The importance of early intervention for children with autism spectrum disorder (ASD) is widely recognized and supported by research. Our environment supports the immersion of toddlers and preschoolers in age-typical settings at the earliest suspicion of developmental, social, or language delays or ASD. Most toddlers and preschoolers learn through exploration, play, and social interaction. For the toddler or preschooler with ASD, learning is impeded and delays may become more prominent.
The core deficits of ASD are in the areas of social skills and language/communication. Our philosophy holds that the most efficient and effective environments in which to remediate social and language deficits are age-typical settings with typically developing peers. Systematic, empirically-based, intensive intervention is then embedded within naturally occurring social interactions, activities, and routines in order to promote successful participation by children with ASD.
Delivering intervention in daycares, play groups, and preschools capitalizes on learning from typically developing peers while allowing the child with ASD to build the social foundation and skills needed for future participation in a wide range of social and learning settings. Commonly, children with ASD are unable to mediate typical environments without effective intervention, resulting in limited learning and social gains. Therefore, equally important, is ensuring that intense intervention is effectively delivered within the age-typical setting and that those in the setting are understanding and tolerant of a diverse range of learners.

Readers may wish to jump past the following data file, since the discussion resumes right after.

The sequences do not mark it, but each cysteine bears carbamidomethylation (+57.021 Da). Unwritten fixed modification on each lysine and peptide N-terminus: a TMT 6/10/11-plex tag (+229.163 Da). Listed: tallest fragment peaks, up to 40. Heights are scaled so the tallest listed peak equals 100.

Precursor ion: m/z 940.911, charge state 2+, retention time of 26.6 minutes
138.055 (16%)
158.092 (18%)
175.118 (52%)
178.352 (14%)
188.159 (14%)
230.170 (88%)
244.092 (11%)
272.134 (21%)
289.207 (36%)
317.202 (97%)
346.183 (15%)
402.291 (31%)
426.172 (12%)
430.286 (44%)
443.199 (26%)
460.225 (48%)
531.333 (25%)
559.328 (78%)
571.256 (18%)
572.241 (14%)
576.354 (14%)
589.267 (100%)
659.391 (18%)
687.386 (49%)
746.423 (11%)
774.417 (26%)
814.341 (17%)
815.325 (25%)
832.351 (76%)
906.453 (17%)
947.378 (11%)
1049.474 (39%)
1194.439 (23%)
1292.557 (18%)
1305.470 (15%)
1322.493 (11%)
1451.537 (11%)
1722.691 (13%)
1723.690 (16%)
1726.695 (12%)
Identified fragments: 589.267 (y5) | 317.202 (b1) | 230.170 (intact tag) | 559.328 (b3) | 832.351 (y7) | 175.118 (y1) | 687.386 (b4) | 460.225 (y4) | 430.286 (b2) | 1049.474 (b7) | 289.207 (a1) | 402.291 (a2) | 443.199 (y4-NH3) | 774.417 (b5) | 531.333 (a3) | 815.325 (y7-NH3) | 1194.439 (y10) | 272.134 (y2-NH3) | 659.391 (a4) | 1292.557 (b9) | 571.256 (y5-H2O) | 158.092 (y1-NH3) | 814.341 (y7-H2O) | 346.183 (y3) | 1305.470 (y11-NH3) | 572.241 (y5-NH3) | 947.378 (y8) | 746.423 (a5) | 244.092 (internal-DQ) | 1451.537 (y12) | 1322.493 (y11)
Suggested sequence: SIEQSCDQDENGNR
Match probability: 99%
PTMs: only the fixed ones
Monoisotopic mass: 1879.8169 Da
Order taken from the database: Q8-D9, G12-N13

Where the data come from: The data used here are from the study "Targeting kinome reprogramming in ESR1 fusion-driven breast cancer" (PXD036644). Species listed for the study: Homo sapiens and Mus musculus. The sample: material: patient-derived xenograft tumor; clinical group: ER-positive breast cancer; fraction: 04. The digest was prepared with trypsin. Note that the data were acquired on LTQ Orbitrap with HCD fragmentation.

The total number of hours of intervention per week recommended for toddlers and preschoolers with ASD is debated throughout literature. We recognize the importance of providing intense intervention as soon as possible, but strive to make decisions regarding the frequency and duration of intervention based on the needs of the individual child and the goals of the family. A critical factor is delivering intervention in age-typical settings as often as possible. Programming may involve some hours at a center-based program, some hours during a facilitated “play date”, and/or some hours at home with parents and siblings.
Supplemental home programming and social skill development programs are used to reinforce learning concepts individually and facilitate planned peer interaction.